As rumors fly about Google's release of a censored search engine in China, its competitors remain confident. Baidu CEO Robin Li took to his personal social media account to talk about the move, reassuring his followers that Baidu will win.
“We can now, with real knives and real guns, PK them again, win again,” he said. “In 2010, when Google withdrew from China, its market share was declining and Baidu's market share had exceeded 70 percent.”
The CEO was speaking in response to reports that state media welcomes Google back as long as it complies with the law. The idea has proven controversial among employees and U.S. senators, who believe Google has a moral imperative to not condone censorship.
However, it's true that Google could have a trying time even if it does enter the market. The state-run People's Daily article that suggested China's approval was later removed, making the government's stance questionable. Relations between the U.S. and China remain strained, and the company's decision to pull out in 2010 hasn't put it in citizen's good graces.
Baidu recently hired former Microsoft AI expert Qi Lu as its COO and opened an Augmented Reality lab, so it's on track to compete in terms of features. It's also working with Microsoft to build an autonomous vehicle platform.
8 Years Later, Baidu Still Dominates
According to Statista, Baidu also has a 73.8% market share in China, so Li is right to be confident. More than that, he believes that Chinese companies have the confidence and abilities to compete on a global scale.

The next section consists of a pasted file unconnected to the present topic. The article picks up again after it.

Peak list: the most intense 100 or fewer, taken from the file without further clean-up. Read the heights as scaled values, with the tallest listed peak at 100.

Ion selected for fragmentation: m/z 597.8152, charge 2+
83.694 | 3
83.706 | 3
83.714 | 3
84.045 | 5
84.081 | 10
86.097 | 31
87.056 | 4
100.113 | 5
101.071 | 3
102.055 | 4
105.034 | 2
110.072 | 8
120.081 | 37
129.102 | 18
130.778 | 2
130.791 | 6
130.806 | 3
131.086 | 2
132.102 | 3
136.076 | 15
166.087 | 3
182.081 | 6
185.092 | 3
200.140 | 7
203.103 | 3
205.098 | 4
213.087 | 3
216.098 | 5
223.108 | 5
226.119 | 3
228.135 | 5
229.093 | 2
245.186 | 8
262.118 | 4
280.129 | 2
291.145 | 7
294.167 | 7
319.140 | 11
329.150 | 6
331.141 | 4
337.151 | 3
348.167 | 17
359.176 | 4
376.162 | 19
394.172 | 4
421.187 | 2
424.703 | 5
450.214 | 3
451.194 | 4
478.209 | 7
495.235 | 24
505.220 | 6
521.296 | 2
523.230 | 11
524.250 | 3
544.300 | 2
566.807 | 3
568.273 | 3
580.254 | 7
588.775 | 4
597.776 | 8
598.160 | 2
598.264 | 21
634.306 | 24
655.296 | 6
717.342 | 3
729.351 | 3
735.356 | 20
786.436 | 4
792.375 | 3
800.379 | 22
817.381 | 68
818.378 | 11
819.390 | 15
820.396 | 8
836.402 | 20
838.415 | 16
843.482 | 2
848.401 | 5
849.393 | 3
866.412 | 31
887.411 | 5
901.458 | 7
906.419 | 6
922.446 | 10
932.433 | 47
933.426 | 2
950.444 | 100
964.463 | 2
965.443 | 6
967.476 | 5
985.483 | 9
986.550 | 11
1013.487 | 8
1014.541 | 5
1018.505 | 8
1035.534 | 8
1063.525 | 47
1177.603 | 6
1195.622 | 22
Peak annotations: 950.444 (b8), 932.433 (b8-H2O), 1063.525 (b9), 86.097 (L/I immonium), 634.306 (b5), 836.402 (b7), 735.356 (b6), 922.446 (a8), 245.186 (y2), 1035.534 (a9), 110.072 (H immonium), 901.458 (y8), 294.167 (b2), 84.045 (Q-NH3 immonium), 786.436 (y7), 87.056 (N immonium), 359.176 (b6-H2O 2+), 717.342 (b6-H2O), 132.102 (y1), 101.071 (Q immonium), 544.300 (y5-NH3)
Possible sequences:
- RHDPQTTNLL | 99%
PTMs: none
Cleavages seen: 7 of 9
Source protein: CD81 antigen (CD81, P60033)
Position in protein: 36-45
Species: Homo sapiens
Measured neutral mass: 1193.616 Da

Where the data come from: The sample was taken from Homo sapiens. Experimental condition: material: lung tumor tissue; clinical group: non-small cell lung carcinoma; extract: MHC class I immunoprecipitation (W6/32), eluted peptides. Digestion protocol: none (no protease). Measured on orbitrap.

Statista puts Google at an 86.31% market share in the US, combined with a strong dominance in advertising. However, if it were to enter the market it again, it would face stiff competition from the likes of Shenma, Haosu, and even Microsoft's Bing.
Additionally, reports suggest that overall advertising revenue from search is falling in China as users search from within social media apps like WeChat. In all, it seems unlikely Google will unseat Baidu's long reign, but that may not necessarily be the company's goal.
Though its search engine pulled out of China, Google still has offices in the country and has released apps like Files Go. Re-entering the search market may open up new opportunities for integration and collaboration.
Afterall, Microsoft has had moderate success in the region with its Xiaoice chatbot, which now has full Duplex capabilities. If the rumors are true, it could end up being an expensive mistake for Google, but the company may decide it's worth the risk.